Almost 90% of the 11 million hectares of rice that are planted each season in Bangladesh is transplanted — seedlings are grown in nurseries then moved to the field. It is a heavily labor-intensive process, requiring nearly half-a-billion person-days across the country. In the past, rural laborers abounded, but increasing labor out-migration to city areas and a shift towards alternative rural employment has seen a severe shortage of hands available for transplanting rice.
This scarcity of farm workers is hurting Bangladeshi rice farmers on several fronts. The most obvious impact is an increase in labor costs. Also, the optimal planting periods for the boro (dry) and aman (wet) seasons are relatively short. A lack of workers means not all farmers can plant their rice on time. Delayed planting leads to late-maturing rice, increasing the risk of crop losses at the tail end of both seasons— due to hailstorms or flooding from rain during the boro season and due to drought during the aman season. These factors, combined with increasing costs of other inputs and a falling or stagnant market price for rice, are diminishing the economic viability of rice production in Bangladesh.
But a simple, inexpensive piece of equipment has the potential to change the face of rice farming across the country. The drum seeder is a lightweight device made from high-density plastic with a cost of around US$40 and a life of 6-8 years. Originally designed by the International Rice Research Institute (IRRI), improvements by researchers and manufacturers in Vietnam have substantially reduced the weight, cost and usability of the device. It consists of six to eight cylindrical drums along a central axis. Each drum is studded with holes through which pre-germinated seeds drop neatly in rows on puddled soils as the drum seeder is pulled along. The drums are supported by a large plastic wheel at each end, allowing the whole system to be easily pulled along by a single user at walking pace. Drum seeding has already had success in Vietnam as a seed-saving strategy, but its capacity to save labor is profound: while it may take up to 50 person-days to transplant 1 hectare of rice, direct wet seeding with a drum seeder takes barely 2 person-days.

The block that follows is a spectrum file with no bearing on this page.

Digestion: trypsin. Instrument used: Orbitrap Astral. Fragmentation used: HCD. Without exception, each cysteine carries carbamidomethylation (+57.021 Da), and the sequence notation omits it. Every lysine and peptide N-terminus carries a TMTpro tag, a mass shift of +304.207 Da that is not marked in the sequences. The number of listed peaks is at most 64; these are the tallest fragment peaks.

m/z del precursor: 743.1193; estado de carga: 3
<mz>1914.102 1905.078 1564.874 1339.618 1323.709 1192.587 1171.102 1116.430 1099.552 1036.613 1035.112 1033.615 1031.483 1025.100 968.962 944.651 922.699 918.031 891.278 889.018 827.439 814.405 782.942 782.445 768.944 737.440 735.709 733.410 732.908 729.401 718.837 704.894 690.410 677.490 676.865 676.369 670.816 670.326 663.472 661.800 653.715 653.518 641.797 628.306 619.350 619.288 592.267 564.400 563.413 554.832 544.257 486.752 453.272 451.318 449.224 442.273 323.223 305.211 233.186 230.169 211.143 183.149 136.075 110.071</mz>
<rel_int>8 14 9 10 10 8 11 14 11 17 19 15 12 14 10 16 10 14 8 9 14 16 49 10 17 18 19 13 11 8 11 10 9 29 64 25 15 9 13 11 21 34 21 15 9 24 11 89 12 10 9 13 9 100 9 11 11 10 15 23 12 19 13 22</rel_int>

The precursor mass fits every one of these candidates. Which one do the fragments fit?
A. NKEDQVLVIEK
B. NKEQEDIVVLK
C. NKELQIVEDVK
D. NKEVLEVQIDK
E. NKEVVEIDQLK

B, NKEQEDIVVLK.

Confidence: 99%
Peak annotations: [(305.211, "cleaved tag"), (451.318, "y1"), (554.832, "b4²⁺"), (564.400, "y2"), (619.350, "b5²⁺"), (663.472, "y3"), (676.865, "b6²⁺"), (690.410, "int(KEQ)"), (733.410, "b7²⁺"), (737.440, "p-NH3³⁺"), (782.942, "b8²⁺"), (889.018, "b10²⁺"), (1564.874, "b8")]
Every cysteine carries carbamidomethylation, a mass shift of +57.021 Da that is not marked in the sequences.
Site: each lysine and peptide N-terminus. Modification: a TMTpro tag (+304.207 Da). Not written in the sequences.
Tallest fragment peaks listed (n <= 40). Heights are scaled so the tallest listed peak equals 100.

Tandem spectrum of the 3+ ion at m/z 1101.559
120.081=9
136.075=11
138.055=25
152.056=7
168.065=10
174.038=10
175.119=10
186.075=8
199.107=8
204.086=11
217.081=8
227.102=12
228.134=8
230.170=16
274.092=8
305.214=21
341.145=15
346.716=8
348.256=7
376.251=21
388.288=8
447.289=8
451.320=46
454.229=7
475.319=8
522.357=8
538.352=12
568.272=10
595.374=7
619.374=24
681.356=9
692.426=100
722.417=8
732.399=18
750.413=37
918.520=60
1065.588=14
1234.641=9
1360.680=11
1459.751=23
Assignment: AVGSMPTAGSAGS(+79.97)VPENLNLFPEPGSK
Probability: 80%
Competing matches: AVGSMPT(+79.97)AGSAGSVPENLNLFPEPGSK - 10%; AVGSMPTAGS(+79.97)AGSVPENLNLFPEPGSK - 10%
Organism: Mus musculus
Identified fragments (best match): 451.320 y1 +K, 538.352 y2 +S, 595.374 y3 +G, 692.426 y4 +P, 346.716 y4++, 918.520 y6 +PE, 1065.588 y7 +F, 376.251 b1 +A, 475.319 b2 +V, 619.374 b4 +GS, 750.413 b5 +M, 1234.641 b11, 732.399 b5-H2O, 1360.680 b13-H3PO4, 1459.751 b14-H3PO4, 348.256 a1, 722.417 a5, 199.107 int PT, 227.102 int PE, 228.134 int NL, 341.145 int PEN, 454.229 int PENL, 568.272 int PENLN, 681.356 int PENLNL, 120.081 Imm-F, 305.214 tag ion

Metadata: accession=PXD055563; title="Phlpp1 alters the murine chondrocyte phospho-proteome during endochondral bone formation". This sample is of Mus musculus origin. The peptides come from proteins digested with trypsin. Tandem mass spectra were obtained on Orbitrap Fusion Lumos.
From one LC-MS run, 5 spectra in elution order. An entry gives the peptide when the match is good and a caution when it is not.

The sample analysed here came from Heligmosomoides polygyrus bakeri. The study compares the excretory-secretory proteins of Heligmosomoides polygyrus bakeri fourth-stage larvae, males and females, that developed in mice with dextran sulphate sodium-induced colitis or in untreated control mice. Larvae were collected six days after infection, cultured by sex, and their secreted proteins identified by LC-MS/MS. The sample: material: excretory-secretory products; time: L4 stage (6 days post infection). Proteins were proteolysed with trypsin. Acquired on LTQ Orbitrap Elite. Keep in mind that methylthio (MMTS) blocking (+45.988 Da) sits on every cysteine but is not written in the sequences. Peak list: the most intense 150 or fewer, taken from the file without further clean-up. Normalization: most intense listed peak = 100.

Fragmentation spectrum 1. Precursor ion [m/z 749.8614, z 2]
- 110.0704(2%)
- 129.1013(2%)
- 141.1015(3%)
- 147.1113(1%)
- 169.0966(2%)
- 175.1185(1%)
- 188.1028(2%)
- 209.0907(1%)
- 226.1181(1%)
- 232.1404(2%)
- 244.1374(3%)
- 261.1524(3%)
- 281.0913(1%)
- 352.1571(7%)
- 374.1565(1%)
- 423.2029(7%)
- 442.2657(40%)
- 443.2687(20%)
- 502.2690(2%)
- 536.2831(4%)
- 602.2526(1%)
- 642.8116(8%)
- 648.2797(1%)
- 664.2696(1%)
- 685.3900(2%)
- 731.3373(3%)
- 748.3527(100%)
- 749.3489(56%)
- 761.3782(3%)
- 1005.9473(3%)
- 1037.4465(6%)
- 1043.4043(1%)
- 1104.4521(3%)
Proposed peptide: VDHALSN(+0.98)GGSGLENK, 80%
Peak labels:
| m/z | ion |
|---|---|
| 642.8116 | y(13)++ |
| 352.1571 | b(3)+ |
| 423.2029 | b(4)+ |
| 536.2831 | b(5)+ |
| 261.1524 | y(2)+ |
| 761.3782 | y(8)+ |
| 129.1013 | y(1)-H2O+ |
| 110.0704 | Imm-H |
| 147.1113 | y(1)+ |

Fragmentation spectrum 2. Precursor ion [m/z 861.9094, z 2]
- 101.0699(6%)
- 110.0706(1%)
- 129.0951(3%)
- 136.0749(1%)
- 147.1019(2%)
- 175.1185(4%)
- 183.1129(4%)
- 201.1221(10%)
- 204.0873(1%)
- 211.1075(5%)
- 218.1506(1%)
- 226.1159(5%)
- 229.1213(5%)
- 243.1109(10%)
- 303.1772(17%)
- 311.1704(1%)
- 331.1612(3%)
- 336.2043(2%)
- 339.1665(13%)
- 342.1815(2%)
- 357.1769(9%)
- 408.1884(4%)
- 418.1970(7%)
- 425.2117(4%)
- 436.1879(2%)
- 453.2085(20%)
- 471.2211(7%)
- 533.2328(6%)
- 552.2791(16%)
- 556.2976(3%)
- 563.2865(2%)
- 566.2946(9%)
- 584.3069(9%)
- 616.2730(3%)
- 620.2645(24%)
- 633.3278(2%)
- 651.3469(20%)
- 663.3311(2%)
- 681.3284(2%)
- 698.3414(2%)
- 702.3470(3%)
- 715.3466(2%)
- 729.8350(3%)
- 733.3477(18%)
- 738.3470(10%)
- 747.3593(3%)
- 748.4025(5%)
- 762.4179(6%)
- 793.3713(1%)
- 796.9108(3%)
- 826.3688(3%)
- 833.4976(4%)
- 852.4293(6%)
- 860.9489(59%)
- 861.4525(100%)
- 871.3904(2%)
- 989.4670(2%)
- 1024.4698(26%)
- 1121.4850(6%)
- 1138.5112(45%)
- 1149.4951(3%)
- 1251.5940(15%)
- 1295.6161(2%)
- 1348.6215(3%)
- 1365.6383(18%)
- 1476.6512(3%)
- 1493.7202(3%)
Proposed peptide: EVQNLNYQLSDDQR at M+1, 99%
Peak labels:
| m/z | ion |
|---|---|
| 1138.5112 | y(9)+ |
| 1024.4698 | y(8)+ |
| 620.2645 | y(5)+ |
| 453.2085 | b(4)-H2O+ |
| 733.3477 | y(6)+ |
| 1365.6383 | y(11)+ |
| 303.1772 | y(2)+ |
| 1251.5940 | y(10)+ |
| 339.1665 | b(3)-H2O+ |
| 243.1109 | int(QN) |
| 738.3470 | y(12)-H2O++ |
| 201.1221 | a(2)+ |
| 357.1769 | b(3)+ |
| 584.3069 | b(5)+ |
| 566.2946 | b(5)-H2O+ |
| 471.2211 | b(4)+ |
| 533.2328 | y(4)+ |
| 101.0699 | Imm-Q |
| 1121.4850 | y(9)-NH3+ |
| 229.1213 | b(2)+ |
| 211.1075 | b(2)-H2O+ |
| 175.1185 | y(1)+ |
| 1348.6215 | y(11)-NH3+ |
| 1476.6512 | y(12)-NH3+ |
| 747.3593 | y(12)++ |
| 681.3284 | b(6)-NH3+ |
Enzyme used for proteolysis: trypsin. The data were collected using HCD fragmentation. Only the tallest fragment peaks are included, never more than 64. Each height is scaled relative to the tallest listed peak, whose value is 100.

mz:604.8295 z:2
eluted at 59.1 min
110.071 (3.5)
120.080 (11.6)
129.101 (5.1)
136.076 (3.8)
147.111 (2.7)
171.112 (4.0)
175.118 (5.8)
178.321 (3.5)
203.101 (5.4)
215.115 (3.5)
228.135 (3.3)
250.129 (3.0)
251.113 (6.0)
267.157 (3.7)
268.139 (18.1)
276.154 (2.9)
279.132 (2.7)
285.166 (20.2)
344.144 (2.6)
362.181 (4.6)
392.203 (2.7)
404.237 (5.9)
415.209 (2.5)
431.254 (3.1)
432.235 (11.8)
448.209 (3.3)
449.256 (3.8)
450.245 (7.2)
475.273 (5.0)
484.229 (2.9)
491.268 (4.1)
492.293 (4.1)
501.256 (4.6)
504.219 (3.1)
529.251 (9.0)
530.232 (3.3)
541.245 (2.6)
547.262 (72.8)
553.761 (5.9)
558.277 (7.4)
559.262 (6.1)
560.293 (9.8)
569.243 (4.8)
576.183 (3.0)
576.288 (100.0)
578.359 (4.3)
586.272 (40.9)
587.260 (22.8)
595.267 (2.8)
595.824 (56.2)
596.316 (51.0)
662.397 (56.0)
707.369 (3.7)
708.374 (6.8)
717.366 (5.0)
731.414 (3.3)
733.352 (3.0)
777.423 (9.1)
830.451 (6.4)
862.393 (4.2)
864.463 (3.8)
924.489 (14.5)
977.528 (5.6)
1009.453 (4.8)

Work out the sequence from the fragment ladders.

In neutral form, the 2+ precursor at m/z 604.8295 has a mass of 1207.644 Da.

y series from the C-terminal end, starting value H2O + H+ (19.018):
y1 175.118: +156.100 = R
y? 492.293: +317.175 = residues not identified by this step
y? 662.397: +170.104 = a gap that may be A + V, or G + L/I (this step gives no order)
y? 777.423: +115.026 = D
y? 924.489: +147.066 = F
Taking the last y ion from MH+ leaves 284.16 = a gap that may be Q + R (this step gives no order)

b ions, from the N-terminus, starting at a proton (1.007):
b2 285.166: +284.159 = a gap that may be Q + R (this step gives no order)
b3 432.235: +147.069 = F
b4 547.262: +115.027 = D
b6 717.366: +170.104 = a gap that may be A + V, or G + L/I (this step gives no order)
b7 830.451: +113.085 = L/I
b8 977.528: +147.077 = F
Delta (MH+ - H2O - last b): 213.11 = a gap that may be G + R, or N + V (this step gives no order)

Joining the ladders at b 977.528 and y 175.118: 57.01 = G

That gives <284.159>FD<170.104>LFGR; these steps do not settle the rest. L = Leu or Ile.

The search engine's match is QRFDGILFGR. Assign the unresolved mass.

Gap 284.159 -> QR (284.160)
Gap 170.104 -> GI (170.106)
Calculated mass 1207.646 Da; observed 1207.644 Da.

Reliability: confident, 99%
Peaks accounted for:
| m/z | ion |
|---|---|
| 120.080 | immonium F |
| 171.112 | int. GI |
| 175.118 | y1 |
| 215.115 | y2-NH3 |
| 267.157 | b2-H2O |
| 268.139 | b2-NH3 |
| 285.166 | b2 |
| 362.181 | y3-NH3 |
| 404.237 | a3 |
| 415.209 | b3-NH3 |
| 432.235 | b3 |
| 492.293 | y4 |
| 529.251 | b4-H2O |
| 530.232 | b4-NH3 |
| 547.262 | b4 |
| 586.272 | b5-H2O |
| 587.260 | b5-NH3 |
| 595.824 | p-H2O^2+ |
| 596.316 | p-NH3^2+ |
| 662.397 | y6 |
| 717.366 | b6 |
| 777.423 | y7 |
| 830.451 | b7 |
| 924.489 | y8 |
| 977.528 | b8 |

Bangladesh’s first drum-seeding trial, conducted during the 2003 aman season — a collaboration between IRRI and the Bangladesh Rice Research Institute (BRRI), funded by the International Fund for Agricultural Development (IFAD)— was a comprehensive success. In the trial, led by M. Zainul Abedin, Farming Systems Specialist in IRRI’s Social Sciences Division, and implemented by BRRI Chief Scientific Officer Musherraf Husain and participating farmers, drum seeding resulted in an average 18% higher yields and 6% reduced costs compared with transplanting, and drum-seeded crops matured an average 10 days earlier. What’s more, drum-seeded rice gave an average gross return 21% higher than for transplanted rice. This translates to more than double the average profit — a boost of around $120-150 per hectare per crop.
All those involved saw the technology as cheaper, requiring less labor, producing higher yields and resulting in better plant growth. The only areas of concern were the potential cost of acquiring a drum seeder, uncertainty over availability, and weed management.